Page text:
Being in French pay, this company of gentlemen were of course engaged in the French service; and wherever they came, they gained respect by their propriety of behaviour, and sympathy from knowledge of their circumstances. But their allowance, being only threepence a-day, with a pound and a half of bread, was totally inadequate not only for procuring their accustomed comforts, but even for maintaining them in the most ordinary manner. For a time, they found a resource in the sale of watches, rings, and such superfluous trinkets as had any value. It was not unusual to see individuals among them laying aside some little token of remembrance, which had been the gift of parental affection, of love, or of friendship, and to hear them protest, that with this at least they would never part. But stern necessity brought all these relics to the market at last, and this little fund of support was entirely exhausted.

After its first formation this company served under Marshal Noailles, at the siege of Rosas, in Catalonia, and distinguished themselves by their courage on so many occasions, that their general called them his children; and, pointing out their determined courage to others, used to say, that the real gentleman was ever the same, whether in necessity or in danger.

In a subsequent campaign in Alsace, they distinguished themselves by their voluntary attempt to storm a fortified island on the Rhine, defended by five hundred Germans. They advanced to the shore of that broad river under shelter of the night, waded into the stream, with their ammunition secured about their necks for fear of its being wetted, and linked arm-inarm, according to the Highland fashion, advanced into the middle of the current. Here the water was up to their breasts, but as soon as it grew more shallow, they untied their cartouch-boxes, and marching ashore with their muskets shouldered, poured a deadly volley upon the Germans, who, seized with a panic, and endeavouring to escape, broke down their own bridges, and suffered a severe loss, leaving the island in possession of the brave assailants. When the French general heard of the success of what he had esteemed a desperate bravado, he signed himself with the cross in astonishment, and declared that it was the boldest action that ever had been performed, and that the whole honour of contrivance and execution belonged to the company of officers. The place was long called L’Ile d’Ecossais, the Scotsmen’s Island, and perhaps yet retains the name.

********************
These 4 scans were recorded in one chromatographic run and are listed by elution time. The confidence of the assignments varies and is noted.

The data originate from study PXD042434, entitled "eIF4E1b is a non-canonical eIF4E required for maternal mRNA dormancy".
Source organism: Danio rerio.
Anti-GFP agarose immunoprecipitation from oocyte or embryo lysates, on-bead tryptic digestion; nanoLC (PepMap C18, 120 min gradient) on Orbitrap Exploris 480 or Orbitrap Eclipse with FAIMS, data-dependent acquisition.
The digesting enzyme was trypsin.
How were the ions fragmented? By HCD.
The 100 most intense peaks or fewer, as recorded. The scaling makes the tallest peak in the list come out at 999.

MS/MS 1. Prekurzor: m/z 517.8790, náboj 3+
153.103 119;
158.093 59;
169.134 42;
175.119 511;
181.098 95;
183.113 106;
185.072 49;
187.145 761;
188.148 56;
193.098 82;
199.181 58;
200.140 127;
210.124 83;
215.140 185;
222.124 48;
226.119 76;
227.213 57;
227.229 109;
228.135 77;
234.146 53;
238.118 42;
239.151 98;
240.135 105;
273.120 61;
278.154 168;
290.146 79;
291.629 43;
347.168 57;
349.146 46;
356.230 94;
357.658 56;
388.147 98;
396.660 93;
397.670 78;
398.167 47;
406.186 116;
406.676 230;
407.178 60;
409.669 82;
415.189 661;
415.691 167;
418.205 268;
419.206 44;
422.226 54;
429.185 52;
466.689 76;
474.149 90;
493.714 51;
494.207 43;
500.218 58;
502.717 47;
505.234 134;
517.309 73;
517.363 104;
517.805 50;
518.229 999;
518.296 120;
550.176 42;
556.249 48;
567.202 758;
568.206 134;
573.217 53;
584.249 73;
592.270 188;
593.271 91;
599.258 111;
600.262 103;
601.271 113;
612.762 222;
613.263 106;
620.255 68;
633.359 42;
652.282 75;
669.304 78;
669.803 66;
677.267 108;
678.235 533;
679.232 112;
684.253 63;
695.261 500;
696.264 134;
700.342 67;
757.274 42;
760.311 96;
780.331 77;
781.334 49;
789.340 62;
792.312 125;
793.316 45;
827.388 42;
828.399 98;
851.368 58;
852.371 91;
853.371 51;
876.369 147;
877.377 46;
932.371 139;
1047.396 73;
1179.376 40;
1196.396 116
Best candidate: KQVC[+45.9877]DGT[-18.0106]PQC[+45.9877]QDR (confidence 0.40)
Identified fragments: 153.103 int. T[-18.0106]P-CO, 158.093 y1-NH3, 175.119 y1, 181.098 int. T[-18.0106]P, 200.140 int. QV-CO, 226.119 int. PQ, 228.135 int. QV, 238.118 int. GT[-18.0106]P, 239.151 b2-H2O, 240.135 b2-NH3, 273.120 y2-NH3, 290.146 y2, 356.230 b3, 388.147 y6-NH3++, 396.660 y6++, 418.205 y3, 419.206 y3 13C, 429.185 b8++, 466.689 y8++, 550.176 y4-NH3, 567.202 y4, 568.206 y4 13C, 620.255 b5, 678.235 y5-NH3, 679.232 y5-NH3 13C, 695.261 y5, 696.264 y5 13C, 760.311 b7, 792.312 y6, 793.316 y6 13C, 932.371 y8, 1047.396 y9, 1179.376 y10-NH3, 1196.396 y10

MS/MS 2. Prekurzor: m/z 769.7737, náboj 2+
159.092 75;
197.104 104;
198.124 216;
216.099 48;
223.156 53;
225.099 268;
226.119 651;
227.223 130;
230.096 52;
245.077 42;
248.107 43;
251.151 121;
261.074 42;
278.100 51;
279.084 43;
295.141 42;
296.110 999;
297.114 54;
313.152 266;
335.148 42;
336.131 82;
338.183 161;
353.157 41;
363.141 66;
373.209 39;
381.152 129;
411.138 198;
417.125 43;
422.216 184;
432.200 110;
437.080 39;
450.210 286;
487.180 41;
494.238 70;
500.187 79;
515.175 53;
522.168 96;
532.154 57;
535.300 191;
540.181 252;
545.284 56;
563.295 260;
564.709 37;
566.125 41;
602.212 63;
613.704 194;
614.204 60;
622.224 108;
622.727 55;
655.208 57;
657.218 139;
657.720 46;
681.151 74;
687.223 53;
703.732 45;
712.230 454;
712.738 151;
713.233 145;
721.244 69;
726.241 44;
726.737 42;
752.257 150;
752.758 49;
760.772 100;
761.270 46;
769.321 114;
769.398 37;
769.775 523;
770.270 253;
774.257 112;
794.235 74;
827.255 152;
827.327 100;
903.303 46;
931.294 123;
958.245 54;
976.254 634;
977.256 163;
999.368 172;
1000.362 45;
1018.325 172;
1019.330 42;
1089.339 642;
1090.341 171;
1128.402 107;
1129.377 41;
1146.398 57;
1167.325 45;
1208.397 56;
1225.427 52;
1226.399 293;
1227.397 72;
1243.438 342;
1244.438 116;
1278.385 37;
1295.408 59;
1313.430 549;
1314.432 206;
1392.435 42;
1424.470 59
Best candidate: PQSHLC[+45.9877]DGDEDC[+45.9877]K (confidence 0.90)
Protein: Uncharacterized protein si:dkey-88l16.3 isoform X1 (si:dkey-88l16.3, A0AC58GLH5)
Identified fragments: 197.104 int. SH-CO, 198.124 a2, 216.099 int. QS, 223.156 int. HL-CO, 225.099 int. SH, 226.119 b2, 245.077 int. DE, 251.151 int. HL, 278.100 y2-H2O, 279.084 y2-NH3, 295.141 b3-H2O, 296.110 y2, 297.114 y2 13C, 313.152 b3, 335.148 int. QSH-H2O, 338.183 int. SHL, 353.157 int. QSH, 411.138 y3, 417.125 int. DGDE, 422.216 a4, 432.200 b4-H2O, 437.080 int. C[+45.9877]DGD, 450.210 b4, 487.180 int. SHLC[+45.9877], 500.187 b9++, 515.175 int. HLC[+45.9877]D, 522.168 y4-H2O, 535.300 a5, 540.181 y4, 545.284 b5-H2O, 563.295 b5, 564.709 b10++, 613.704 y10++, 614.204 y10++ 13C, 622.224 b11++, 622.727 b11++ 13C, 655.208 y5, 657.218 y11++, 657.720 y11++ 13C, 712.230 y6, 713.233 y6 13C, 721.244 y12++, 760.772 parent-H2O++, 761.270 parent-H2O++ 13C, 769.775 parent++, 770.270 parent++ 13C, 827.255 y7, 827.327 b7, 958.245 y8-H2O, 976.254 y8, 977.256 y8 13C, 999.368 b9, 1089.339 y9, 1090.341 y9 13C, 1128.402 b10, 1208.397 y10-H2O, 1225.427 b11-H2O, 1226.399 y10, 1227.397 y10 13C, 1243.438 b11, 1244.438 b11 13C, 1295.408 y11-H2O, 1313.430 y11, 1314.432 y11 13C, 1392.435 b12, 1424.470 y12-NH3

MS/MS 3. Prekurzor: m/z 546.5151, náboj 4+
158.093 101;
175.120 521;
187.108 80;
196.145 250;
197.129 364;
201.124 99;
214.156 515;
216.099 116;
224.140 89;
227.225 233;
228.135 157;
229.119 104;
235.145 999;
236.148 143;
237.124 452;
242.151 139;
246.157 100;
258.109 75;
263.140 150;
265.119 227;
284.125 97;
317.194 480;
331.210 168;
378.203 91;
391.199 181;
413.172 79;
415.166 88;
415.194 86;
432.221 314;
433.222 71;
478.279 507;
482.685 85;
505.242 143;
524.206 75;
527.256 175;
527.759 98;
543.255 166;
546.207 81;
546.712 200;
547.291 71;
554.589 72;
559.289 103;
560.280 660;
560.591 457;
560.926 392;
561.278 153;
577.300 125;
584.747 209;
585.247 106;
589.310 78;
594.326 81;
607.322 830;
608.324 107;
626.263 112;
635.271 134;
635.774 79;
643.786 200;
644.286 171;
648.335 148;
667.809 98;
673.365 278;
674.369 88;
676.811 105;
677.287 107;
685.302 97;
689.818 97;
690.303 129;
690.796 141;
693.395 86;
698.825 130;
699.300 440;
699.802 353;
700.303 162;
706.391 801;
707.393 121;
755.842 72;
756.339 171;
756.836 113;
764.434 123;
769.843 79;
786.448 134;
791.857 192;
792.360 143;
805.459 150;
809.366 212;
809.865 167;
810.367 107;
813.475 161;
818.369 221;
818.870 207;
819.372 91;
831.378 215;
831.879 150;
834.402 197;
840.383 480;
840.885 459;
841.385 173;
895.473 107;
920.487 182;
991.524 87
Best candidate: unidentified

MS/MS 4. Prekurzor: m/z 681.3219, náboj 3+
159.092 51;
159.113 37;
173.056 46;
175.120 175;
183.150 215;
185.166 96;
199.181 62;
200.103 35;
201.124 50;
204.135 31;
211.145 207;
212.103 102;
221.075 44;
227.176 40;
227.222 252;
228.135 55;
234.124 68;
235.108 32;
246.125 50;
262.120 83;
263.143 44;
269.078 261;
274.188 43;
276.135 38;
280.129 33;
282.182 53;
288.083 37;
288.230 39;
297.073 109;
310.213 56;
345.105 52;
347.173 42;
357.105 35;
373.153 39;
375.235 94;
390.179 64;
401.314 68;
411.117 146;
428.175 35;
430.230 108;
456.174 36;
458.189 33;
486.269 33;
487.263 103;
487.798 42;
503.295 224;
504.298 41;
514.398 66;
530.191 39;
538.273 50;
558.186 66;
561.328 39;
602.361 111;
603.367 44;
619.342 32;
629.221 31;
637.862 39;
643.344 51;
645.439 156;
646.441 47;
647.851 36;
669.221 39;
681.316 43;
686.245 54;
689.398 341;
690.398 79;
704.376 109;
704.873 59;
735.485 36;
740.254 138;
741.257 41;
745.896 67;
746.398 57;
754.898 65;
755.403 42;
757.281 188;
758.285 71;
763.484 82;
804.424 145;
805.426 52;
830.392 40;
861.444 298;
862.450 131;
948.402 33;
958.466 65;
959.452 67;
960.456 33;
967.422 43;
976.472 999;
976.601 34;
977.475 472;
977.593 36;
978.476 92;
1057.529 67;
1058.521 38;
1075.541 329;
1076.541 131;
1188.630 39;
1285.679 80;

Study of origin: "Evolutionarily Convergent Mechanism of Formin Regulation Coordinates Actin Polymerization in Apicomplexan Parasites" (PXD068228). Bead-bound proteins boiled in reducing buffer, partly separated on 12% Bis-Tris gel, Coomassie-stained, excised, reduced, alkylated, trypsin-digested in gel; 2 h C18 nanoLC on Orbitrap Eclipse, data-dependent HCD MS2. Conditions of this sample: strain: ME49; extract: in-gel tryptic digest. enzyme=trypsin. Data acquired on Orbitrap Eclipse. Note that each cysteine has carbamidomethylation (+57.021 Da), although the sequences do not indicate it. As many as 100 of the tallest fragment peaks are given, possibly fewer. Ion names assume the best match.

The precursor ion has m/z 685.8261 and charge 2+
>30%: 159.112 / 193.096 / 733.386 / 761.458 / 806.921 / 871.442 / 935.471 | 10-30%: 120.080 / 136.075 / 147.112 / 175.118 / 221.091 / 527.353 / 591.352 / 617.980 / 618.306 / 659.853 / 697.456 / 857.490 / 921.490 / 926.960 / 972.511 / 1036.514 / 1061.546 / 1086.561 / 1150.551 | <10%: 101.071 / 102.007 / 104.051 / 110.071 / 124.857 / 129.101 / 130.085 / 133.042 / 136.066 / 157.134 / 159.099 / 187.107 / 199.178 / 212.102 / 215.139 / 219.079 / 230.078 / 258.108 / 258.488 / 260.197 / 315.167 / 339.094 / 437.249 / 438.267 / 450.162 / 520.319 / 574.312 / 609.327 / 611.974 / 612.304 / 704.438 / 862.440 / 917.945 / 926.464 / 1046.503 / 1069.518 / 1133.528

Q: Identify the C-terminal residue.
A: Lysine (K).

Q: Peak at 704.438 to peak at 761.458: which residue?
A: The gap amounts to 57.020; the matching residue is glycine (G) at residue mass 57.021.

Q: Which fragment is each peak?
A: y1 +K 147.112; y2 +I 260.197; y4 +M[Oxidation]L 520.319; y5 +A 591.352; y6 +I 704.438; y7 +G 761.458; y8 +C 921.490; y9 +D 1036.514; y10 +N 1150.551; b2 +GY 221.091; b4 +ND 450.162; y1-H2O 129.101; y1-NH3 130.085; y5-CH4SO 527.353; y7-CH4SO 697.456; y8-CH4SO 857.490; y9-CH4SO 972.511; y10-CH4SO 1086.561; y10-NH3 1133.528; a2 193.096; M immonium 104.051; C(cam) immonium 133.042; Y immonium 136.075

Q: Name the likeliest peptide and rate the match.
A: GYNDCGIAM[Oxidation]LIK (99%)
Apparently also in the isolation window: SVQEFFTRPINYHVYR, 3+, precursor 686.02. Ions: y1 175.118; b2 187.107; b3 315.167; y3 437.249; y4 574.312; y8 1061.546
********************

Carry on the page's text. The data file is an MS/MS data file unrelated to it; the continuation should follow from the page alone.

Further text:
In these and similar undertakings, many of this little band fell by the sword; but the fate of such was enviable compared with that of the far greater part who died under the influence of fatigue, privations, and contagious diseases, which fell with deadly severity on men once accustomed to the decencies and accommodations of social life, and now reduced to rags, filth, and famine. When, at the peace of Ryswick, this little company was disbanded, there remained but sixteen men out of their original number; and only four of these ever again saw their native country, whose fame had been sustained and extended by their fidelity and courage.

At length the last faint embers of civil war died away throughout Scotland. The last place which held out for King James was the strong island and castle in the frith of Forth, called the Bass. This singular rock rises perpendicularly out of the sea. The surface is pasture land, sloping to the brink of a tremendous precipice, which on all sides sinks sheer down into the stormy ocean. There is no anchorage ground on any point near the rock; and although it is possible, in the present state of the island, to go ashore (not without danger, however), and to ascend by a steep path to the table-land on the top of the crag, yet, at the time of the Revolution a strong castle defended the landing place, and the boats belonging to the garrison were lowered into the sea, or heaved up into the castle, by means of the engine called a crane. Access was thus difficult to friends, and impossible to enemies.